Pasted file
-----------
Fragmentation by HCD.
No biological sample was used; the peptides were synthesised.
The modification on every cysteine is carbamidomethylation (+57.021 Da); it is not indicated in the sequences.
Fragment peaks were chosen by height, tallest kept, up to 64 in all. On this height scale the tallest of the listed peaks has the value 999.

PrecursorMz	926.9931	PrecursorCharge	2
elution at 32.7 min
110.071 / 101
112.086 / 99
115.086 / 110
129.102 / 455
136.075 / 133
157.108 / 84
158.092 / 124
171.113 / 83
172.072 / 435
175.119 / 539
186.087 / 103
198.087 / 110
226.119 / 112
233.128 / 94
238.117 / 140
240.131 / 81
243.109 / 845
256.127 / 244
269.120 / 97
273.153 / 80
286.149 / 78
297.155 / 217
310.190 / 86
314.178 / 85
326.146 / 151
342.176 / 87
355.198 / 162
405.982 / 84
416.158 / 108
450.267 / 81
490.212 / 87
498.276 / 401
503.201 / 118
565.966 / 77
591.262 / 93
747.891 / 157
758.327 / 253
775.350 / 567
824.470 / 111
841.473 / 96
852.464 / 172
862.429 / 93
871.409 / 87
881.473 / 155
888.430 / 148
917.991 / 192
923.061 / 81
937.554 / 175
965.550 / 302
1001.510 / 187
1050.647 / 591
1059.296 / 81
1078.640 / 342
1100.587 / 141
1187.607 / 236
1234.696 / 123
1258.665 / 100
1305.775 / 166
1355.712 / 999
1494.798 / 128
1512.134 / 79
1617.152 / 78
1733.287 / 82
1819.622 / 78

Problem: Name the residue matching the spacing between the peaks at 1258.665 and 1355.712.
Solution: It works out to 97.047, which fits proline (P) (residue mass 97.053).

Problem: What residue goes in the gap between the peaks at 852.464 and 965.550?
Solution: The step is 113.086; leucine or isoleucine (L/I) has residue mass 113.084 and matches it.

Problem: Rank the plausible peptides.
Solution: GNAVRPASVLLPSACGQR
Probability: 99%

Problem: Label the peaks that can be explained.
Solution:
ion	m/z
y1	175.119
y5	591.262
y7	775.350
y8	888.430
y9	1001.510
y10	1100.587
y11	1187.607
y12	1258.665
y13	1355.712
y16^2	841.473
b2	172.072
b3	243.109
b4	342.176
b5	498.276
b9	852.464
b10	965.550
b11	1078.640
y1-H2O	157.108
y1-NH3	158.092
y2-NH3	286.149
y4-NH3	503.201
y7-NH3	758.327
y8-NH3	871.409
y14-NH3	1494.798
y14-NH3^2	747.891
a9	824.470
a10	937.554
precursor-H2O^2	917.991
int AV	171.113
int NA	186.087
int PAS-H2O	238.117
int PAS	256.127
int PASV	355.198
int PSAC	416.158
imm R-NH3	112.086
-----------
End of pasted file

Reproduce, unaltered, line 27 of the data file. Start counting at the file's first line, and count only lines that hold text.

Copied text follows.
286.149 / 78